Ugh. Make it stop. Please. A new singing competition from NBC, called The Winner Is, gives singers of all ages the opportunity to compete against each other for a 1 million dollar cash prize. The twist is that, along the way, hopefuls can negotiate a cash out before they are eliminated (or not).
It would be as if an Idol contestant who bombed a performance badly, or felt their number was up for whatever reason– could negotiate a cash settlement prior to the results show. Sounds horrible, doesn’t it? The new show adds elements of the most annoying reality/game how formats into the traditional singing competition.
Honestly, I don’t think I have the stomach to cover this one. Sorry.
The victor only wins the cash prize, there are no promises of a record deal or a post-competition singing career. For the best, really.
The judging panel will be led by one “celebrity” judge, to be announced. Oy. I wonder which has-been D-lister will be doing the honors?
NBC can’t win with scripted shows. Not only will we have The Voice twice a year, but it looks like NBC will try to strike gold with other singing competitions as well. The over-kill will ultimately hurt all the singing shows the network attempts to launch, including The Voice.
NBC continues to make stupid decisions.
Read the press release after the jump.
NBC ANNOUNCES ‘THE WINNER IS,’ NEW VOCAL GAME SHOW THAT SPOTLIGHTS TALENTED SINGERS FROM ALL AGES SINGING AND NEGOTIATING TO WIN THE CASH PRIZE OF $1 MILLION
Dueling Contestants to Be Judged by In-Studio Panel; Before Hearing Their Fate, Singers Must Decide to Negotiate a Cash Prize and Step Out of the Competition or Continue the Game
Series Comes from Talpa Media USA, Inc. (NBC’s “The Voice”)
UNIVERSAL CITY, Calif. – May 29, 2012 – NBC has green-lighted “The Winner Is,” a new vocal game show that showcases talented singers of all ages – soloists and groups that include adults, kids, teens, seniors, families and professionals – all of whom will compete in head-to-head singing duels.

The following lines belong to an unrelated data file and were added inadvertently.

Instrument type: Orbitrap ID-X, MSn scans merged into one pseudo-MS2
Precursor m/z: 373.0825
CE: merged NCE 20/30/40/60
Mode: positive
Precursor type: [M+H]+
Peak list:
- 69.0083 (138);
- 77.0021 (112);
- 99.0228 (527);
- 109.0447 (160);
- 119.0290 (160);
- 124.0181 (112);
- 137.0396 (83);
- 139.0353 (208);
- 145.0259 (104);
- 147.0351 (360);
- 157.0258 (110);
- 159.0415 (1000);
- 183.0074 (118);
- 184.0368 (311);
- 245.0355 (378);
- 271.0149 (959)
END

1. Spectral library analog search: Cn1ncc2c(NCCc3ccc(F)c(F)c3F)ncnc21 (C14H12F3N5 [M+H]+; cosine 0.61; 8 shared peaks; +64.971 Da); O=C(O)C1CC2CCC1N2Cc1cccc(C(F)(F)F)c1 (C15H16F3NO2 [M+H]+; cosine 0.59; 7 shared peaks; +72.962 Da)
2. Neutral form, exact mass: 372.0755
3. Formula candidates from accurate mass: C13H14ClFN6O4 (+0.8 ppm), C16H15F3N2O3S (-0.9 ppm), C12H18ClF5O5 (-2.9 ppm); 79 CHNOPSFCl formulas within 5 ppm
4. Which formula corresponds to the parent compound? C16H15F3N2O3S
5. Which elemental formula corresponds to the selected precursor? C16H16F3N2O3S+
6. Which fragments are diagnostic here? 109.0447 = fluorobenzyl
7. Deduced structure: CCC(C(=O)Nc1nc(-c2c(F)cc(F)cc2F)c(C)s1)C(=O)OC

The contestants will be judged by a special in-studio panel led by one celebrity judge (to be announced) as they compete for an ultimate cash prize of $1 million. In a unique twist, they will have the chance to negotiate a deal with their opponent. Before hearing their fate the contestants can choose to step out of the competition in exchange for a predetermined cash prize or continue on in the game.
The show comes from Talpa Media USA, Inc. (NBC’s “The Voice”). John de Mol is the executive producer.
The announcement was made by Paul Telegdy, President, Alternative and Late Night Programming, NBC.
“We are thrilled to be working with John de Mol, the creator and one of the producers of ‘The Voice,’ on this original singing game show that will feature a broad range of talent, dueling performers and the surprise of in-the-moment negotiations and decisions,” said Telegdy. “Talented singers and the show’s surprising competitive twist, with the possibility of negotiating a deal to step out of the game, will have viewers engaged and entertained.”
The show’s competing singers will be given the chance to become rich in record time. After each singing duel, both opposing performances will be judged. The contestants will then have the option of making a deal. If they have doubts about how they have measured up against their opponent, they can leave the show — in exchange for the instant cash that round is worth. But if they’re confident they performed better than their opponent, they can await the jury results to see if they’ve made it to the next round and a step closer to the $1 million in ultimate prize money.
Singing contestants need to be confident of their own talent but shouldn’t underestimate their opponents. There’s a lot at stake: the amount of money each duel is worth increases with every round, right up until the finale.
In the finale, eight singers will duel and negotiate. They continue to compete until just two amazing singing contestants remain. Then the two finalists must make a crucial decision. After their performance, they each get the chance to walk away with $100,000 — or they can risk losing that huge amount of cash by awaiting the jury vote and the votes from the viewers for the chance to win the $1 million prize.